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Welcome to The CITE -- a blog on Course materials, Innovation, and Technology in Education, created by Mark Nelson and now part of the Publications Department of the National Association of College Stores. CITE is a pun with multiple meanings - referring to cite as in citation, something people reference; site as in location, website, or place people go to; and sight as in foresight or looking ahead to what is coming. Comments, discussion, feedback and ideas are welcome.



Monday, March 21, 2016

Emails Can Be a Tough Read

College students know they get emails. The challenge is actually getting them to read messages, according to a study from Bowling Green State University, Bowling Green, OH.

Researchers polled 315 students about their email, social media, and text-messaging habits in the 2015 survey. They found that 85% said they check their university email daily and will open messages that interest them, particularly from faculty.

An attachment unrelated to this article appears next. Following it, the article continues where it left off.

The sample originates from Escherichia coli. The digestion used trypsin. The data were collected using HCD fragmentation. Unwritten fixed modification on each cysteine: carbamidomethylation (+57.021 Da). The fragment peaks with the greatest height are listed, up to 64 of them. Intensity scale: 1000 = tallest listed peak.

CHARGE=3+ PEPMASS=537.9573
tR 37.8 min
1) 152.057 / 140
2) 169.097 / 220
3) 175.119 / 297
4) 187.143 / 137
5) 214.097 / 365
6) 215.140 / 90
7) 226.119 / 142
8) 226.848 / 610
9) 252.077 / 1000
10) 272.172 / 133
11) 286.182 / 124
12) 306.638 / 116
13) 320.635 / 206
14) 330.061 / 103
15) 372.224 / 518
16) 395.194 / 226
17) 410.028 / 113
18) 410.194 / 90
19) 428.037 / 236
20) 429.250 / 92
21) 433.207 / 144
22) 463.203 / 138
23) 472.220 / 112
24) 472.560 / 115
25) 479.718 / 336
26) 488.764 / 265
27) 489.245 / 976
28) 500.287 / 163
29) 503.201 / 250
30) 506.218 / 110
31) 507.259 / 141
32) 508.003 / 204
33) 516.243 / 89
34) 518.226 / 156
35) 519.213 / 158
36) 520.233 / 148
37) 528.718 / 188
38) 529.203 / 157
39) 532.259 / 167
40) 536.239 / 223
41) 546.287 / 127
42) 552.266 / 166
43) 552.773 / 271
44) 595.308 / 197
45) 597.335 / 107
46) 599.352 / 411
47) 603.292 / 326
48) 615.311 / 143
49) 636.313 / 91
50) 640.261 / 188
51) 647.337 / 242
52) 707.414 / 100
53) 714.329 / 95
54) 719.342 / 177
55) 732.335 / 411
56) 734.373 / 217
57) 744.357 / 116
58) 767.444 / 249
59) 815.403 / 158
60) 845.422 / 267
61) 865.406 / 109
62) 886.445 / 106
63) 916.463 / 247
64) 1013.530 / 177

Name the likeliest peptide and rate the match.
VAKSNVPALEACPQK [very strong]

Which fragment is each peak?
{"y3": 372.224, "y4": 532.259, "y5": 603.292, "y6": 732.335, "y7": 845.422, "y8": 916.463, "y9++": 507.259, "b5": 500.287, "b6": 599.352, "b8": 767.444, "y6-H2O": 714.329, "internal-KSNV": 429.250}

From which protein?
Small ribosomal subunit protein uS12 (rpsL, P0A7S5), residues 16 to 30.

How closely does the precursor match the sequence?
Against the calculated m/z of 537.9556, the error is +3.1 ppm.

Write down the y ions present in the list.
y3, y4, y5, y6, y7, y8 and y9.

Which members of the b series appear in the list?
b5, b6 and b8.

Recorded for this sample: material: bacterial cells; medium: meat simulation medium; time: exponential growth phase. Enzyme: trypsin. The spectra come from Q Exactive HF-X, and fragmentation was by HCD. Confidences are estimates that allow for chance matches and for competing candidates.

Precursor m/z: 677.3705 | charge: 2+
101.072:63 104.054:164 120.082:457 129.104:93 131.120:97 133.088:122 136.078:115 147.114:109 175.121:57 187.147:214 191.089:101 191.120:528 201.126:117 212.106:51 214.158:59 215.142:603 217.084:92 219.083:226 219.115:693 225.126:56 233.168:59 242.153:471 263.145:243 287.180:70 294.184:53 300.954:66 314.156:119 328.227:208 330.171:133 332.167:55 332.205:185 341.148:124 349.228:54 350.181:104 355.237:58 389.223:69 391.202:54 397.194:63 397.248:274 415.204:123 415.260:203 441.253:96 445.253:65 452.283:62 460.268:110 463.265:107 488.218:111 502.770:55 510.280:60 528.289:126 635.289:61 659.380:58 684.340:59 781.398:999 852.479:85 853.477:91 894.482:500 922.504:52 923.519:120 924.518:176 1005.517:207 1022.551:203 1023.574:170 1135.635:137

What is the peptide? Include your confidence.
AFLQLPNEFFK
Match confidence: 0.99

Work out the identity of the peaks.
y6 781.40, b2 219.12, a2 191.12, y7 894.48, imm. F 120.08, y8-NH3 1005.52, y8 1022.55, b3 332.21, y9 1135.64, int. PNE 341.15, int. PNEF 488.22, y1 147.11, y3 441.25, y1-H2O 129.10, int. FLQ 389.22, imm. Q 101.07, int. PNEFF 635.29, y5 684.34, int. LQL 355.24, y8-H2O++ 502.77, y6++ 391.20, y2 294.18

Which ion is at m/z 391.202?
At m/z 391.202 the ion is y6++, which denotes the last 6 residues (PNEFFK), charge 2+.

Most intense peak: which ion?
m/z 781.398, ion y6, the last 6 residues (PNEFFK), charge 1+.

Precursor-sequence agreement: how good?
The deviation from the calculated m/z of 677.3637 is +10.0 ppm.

On the flip side, 72% said they avoid messages from organizations on campus, viewing those emails as spam. The survey also found that 39% of students don’t always read emails from academic advisers and 54% will skip emails from the university or academic departments.

Just over 50% of the students said they used text messaging for most of their communications, followed by social media (35%), and email (12%). Those students most active on social media were least likely to avoid emails.

“Text messaging and many social media tools seem to carry a greater expectation that viewing and responding happen as a real-time conversation,” Bernard R. McCoy, associate professor of journalism at the University of Nebraska at Lincoln, said about the BGSU research in a report for Inside Higher Education. “You send a text message, you expect a quick reply. You receive a text message, you expect to read it and reply to it.”

Email gives users the freedom to read and respond or ignore, according to McCoy. Besides, students also know they are getting far more junk emails than junk text messages.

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